In Punjab, there has been a political change. But there is no corresponding change in respect of school education nor a feeling of genuine concern. In Haryana, the change of government meant the replacement of one group by another. No wonder, it has not been accompanied by any significant social or moral changes. 
We have to recognise that unless performance in the schools improves, it will adversely affect both higher education and the process of development.  The teacher is the root cause of the malaise. Two things have become imperative — de-politicisation and de-bureaucratisation of school education. Both are important. What we need is more local effort and better teaching as well as improved teacher training.

So many things require to be done but each one of them can wait. The most urgent, however, is that the system of transfers is banned forthwith. That is precisely what Bihar did. It was a public acknowledgement of the fact that while other things will take time to implement, this can be done straightaway.

The ban on teachers’ transfer had a telling effect on the overall atmosphere in Bihar. We can expect similar change in Punjab and Haryana too. For one thing, it will change the educational atmosphere. For another, it will break the unholy alliance between politicians and teachers who are not interested in teaching and are actually promoting widespread absenteeism.

It would be naïve to believe that this proposal will be found acceptable by those who wield political power. There will have to be a public discussion over the issue and its pros and cons discussed further. No one should overlook the fact that such a system does not exist in the UK from where we took over our system of education.

It was not a problem even in India for 15-20 years after the British left.  Most schools were controlled by District Boards in 1947. When the prices started rising and there was a demand for the absorption of teachers in government service, the question of transfers arose. Among other things, it suited those who did not wish to work. They formed political alliances and, in the bargain, earned money to which they were not entitled.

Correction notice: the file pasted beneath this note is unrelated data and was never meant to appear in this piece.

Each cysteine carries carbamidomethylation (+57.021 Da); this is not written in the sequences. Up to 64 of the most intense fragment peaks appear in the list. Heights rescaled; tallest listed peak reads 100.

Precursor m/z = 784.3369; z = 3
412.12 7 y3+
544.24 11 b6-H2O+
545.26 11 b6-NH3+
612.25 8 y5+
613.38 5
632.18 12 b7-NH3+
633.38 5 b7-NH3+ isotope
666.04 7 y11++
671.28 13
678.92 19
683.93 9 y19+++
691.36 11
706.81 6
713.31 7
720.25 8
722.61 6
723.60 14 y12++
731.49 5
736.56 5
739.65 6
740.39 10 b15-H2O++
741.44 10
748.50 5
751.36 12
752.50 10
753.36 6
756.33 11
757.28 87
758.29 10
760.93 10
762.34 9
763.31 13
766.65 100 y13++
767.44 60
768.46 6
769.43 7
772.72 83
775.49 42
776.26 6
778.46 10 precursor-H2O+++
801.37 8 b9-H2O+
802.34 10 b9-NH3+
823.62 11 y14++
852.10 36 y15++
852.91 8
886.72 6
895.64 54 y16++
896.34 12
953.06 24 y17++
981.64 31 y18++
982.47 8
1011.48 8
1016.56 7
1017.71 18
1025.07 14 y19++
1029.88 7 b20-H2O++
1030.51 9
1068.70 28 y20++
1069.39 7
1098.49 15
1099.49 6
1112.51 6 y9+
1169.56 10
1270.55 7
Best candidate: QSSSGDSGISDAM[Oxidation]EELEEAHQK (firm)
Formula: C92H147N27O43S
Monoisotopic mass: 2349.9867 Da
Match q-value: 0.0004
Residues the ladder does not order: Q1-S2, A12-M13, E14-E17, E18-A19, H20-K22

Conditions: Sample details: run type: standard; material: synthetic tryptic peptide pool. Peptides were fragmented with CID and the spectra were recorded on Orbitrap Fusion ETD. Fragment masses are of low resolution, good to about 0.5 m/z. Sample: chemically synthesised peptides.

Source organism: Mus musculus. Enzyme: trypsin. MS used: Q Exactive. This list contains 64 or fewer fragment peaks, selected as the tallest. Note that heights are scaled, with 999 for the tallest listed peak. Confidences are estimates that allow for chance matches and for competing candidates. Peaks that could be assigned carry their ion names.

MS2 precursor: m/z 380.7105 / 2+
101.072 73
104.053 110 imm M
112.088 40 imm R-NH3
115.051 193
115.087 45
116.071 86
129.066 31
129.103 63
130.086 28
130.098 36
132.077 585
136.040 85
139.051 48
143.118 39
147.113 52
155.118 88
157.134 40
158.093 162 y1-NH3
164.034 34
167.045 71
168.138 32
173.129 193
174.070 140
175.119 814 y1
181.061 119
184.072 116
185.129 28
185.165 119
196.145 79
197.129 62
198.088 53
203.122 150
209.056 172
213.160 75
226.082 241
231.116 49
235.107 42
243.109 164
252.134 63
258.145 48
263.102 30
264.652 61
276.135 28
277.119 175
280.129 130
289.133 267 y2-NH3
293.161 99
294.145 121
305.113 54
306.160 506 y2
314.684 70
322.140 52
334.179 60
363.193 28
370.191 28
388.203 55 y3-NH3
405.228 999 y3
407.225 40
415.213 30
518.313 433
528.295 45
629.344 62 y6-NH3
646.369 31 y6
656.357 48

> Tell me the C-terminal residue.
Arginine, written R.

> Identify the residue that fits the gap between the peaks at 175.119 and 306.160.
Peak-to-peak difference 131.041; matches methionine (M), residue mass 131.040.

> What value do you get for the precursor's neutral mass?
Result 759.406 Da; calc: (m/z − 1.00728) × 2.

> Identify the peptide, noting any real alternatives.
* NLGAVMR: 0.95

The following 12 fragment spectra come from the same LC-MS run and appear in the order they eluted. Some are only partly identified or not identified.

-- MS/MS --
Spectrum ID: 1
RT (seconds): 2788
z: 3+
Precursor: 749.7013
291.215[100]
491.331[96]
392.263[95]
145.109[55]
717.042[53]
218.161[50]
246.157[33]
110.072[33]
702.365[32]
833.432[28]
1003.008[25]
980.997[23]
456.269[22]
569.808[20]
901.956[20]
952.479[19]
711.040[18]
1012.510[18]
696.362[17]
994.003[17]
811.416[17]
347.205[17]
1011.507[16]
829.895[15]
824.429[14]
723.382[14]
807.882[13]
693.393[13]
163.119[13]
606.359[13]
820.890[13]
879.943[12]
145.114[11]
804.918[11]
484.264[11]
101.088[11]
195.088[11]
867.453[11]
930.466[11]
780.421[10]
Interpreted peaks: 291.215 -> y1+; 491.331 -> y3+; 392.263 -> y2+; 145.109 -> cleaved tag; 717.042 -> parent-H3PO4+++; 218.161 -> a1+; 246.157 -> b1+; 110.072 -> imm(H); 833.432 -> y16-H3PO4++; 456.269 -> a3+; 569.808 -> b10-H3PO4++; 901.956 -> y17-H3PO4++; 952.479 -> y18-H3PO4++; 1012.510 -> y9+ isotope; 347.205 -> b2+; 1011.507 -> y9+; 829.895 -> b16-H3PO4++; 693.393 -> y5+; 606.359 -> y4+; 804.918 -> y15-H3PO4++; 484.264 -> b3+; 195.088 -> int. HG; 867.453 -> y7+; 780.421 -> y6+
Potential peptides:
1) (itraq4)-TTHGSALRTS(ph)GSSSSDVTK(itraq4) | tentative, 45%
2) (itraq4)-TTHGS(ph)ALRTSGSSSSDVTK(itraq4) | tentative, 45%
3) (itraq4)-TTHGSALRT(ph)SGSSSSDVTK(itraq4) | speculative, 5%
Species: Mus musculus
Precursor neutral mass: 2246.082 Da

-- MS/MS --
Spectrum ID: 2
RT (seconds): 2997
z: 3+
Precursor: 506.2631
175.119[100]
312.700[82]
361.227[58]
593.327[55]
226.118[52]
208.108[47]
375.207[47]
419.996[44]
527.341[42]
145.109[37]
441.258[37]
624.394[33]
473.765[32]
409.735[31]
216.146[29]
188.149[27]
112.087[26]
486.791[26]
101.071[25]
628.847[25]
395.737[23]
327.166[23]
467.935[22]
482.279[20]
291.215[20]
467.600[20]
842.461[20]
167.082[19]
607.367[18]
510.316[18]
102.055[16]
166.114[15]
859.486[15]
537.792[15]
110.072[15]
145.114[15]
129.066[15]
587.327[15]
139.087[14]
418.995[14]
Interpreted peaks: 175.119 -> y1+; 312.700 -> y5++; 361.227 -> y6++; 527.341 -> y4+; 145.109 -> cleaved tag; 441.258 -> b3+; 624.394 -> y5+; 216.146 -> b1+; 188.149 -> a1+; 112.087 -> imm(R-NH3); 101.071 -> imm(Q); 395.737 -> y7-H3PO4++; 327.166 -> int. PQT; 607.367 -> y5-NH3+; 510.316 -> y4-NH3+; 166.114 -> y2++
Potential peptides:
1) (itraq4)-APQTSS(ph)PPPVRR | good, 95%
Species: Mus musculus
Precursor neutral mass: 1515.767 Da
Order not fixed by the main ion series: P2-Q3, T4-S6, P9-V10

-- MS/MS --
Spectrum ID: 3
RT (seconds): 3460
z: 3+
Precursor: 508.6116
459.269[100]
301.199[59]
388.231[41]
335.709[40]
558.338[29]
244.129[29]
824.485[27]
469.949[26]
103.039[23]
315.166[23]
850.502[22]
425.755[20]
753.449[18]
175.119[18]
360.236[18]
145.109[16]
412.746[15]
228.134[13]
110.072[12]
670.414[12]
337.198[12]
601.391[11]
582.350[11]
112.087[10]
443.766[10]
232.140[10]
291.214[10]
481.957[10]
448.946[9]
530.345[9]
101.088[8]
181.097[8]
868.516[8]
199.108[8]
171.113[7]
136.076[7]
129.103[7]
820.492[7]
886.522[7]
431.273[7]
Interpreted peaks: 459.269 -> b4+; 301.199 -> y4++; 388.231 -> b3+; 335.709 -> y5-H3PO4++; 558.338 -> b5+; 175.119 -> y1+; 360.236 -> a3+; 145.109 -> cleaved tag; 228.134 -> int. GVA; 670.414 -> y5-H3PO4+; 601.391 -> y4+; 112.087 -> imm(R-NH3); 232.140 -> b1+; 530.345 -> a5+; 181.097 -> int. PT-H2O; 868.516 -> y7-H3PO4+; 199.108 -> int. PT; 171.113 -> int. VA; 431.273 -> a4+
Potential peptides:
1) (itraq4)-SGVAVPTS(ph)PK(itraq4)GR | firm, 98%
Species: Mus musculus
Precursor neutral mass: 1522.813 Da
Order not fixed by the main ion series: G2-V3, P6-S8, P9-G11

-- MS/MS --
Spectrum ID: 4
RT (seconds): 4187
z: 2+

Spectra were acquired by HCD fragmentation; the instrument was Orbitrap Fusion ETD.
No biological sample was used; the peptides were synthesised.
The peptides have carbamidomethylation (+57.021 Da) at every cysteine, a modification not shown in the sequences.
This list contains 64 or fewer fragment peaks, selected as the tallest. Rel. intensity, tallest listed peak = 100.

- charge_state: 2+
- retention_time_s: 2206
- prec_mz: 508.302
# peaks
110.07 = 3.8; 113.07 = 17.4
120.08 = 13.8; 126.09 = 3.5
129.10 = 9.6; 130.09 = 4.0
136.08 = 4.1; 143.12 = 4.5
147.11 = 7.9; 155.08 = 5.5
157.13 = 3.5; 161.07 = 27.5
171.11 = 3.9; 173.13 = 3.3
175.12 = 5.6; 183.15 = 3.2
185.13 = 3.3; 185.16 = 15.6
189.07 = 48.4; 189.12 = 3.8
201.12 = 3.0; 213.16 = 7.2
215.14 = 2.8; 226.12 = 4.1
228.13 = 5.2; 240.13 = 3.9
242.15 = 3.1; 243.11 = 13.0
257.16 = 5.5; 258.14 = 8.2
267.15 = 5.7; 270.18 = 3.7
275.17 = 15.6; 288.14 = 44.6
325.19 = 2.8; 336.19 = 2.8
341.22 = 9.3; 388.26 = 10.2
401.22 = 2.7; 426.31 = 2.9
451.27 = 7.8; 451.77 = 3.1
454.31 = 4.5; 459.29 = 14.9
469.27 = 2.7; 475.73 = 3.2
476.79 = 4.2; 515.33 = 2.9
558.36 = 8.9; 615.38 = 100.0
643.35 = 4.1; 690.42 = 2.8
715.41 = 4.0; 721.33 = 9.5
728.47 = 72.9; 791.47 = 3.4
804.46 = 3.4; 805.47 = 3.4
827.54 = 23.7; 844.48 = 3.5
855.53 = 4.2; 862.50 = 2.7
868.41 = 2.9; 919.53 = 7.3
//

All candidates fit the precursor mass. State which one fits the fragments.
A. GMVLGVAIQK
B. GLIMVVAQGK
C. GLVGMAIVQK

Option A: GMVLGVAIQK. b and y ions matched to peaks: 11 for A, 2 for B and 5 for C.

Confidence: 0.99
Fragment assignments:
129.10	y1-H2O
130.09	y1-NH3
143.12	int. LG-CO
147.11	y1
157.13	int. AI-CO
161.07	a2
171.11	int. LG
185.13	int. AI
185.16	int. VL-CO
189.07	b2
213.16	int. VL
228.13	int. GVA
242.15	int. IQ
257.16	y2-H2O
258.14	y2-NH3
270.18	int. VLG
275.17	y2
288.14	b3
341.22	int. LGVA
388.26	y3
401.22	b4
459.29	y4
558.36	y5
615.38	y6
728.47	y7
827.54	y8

The real solution to absenteeism is close management by the parents. They have a stake in the kind of education that is imparted. Once they are involved in the local management, things will start changing. That will defang those teachers who have political connections, it goes without saying.  There is no point in blaming others. To some extent, the teachers themselves are responsible for what is happening. Thus, breaking this unholy alliance has become imperative.

The Bihar Report has many more things for examination. This writer has chosen to focus on the transfer issue. That is where a beginning can be made. To appoint another committee would only mean postponement of what can be done without anyone being the better for it. No one can say that transferring teachers is an inseparable part of the school system. This is a self-inflicted wound and the sooner we change the system, the better it would be.